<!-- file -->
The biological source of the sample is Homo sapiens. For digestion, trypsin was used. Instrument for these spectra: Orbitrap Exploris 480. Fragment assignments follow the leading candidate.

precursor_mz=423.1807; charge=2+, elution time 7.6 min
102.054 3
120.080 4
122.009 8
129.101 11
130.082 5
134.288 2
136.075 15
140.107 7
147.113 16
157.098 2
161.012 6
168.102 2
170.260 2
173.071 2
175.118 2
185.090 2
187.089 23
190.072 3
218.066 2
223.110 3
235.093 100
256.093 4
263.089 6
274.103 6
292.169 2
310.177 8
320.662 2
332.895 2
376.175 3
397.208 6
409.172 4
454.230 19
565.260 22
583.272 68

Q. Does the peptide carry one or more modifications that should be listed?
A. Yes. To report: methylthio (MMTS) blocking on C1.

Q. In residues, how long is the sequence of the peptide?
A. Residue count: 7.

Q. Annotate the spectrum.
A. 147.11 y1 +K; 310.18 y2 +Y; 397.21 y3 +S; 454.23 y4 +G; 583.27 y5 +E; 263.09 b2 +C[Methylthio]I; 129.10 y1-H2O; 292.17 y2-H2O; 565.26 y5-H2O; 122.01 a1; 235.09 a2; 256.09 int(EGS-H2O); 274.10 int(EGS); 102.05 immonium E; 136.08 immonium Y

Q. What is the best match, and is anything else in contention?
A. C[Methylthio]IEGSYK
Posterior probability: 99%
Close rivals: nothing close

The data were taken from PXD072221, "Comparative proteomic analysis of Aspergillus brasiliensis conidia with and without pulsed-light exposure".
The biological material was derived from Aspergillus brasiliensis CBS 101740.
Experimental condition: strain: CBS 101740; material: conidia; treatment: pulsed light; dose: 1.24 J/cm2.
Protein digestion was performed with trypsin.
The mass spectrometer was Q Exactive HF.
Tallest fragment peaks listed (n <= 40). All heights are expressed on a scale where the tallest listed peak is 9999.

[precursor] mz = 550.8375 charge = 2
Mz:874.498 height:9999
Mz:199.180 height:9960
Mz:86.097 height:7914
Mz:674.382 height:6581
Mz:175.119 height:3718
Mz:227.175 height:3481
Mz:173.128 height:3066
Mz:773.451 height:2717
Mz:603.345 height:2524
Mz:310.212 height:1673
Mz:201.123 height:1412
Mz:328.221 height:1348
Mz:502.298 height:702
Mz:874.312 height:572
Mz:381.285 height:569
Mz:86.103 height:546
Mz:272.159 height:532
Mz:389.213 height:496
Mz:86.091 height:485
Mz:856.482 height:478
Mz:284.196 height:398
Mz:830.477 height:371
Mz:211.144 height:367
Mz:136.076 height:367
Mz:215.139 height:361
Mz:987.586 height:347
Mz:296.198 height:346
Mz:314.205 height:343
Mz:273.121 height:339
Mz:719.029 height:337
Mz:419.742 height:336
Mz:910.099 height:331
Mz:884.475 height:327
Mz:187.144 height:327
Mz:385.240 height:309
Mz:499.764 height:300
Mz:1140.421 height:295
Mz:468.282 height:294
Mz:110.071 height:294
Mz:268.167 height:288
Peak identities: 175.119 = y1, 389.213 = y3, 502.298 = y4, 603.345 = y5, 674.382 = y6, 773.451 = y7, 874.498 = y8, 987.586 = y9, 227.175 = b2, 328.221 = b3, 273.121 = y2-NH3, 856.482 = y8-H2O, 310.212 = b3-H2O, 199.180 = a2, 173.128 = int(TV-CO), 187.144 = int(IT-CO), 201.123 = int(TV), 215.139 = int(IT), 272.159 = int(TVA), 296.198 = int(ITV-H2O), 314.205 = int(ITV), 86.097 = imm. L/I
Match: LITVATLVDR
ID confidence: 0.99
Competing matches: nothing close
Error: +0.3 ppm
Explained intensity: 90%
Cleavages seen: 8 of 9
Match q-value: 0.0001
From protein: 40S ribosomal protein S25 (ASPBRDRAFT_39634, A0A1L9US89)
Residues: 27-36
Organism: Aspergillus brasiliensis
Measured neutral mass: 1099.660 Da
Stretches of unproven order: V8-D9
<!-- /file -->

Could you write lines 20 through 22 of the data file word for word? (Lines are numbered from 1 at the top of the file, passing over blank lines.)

190.072 3
218.066 2
223.110 3